YOUNG and old alike shared one big meal together as part of a national initiative to foster good relations between neighbours.

Bishopstone Primary School hosted a Big Lunch, part of the Eden Project and funded by the Big Lottery Fund, on Friday for up to 100 people from around the village.

Youngsters from Hillsborough nursery joined in the meal, as well as parents and teachers, enjoying a healthy buffet of fruit and vegetables, along with a few homemade cakes.

It came a week after the pupils at the primary school had tuned into a Jamie Oliver live cookery session, as the Naked Chef bid to beat the world record for the most children around the world cooking at any one time.

Headteacher Emma Lindsay said the school was keen on making healthy food fun for the children.

She said: “We invited the community in as part of our link with the Big Lunch – it’s our first year so it was great to have such a large turnout.

“It was a real chance for the children and adults to get together in a way they wouldn’t normally and feel a real sense of community.

“It was fantastic.

“There were groups of children who were going around meeting groups of adults, almost like it was a big networking event.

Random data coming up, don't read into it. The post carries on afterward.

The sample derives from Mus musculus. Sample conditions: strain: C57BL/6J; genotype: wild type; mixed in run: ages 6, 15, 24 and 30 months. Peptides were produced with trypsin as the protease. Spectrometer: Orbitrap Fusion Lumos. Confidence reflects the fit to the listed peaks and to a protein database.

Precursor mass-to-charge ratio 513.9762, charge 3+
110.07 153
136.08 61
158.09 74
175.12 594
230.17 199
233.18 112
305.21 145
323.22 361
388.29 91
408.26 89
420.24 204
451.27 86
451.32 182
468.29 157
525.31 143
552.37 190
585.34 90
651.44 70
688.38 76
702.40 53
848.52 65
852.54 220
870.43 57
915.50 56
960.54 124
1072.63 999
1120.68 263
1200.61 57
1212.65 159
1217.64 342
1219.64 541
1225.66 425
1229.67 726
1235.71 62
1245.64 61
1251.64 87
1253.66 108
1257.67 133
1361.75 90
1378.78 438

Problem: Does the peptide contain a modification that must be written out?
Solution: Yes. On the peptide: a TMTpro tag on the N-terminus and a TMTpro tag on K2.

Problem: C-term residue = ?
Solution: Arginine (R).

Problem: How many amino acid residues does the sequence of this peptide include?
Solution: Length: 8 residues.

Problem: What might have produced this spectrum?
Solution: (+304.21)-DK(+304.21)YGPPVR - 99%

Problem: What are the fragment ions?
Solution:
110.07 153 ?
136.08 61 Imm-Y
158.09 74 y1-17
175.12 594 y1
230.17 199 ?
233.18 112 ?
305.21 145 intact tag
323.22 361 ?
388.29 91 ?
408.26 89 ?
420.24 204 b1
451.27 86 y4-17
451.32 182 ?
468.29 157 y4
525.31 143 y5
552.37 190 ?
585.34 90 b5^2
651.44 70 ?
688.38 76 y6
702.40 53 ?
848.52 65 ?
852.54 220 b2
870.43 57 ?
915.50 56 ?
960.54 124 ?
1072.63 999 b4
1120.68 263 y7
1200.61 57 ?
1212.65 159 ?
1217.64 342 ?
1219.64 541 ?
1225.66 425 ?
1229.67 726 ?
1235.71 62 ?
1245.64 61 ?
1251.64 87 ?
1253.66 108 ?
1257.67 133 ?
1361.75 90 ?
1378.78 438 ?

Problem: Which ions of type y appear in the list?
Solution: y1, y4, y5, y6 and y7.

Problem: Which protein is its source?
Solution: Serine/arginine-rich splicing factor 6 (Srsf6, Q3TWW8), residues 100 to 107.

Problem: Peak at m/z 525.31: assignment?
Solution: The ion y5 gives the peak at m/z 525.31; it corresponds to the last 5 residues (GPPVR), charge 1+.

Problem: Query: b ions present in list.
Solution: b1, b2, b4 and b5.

“The only real shame was that the weather wasn’t great so we couldn’t go outdoors.”

The Big Lunch was cooked up by the Eden Project in 2009, with the aim of getting as many people as possible across the whole of the UK to have lunch with their neighbours annually on the first Sunday in June.

But Bishopstone went ahead and did it early due to half-term, Mrs Lindsay said.

She said: “Everyone thoroughly enjoyed it.

“We had a buffet of fruit and vegetables but also some homemade cakes for the children.

“It was great opportunity to bring everyone together.”

Meanwhile, the previous week, the youngsters joined in as the celebrity chef attempted to break a world record for the most people ever involved in a 24 hour cooking lesson.

A total of 9,000 schools around the world were taking part to make the same dish as it was screened live, direct to Bishopstone’s whiteboard.

Mrs Lindsay said: “The whole school had to make Rainbow wraps, which are just tortilla wraps with lots of vegetables in, like carrots and beetroot, to make it colourful.

“We had the live feed showing on the whiteboard and the children followed each step along with Jamie.”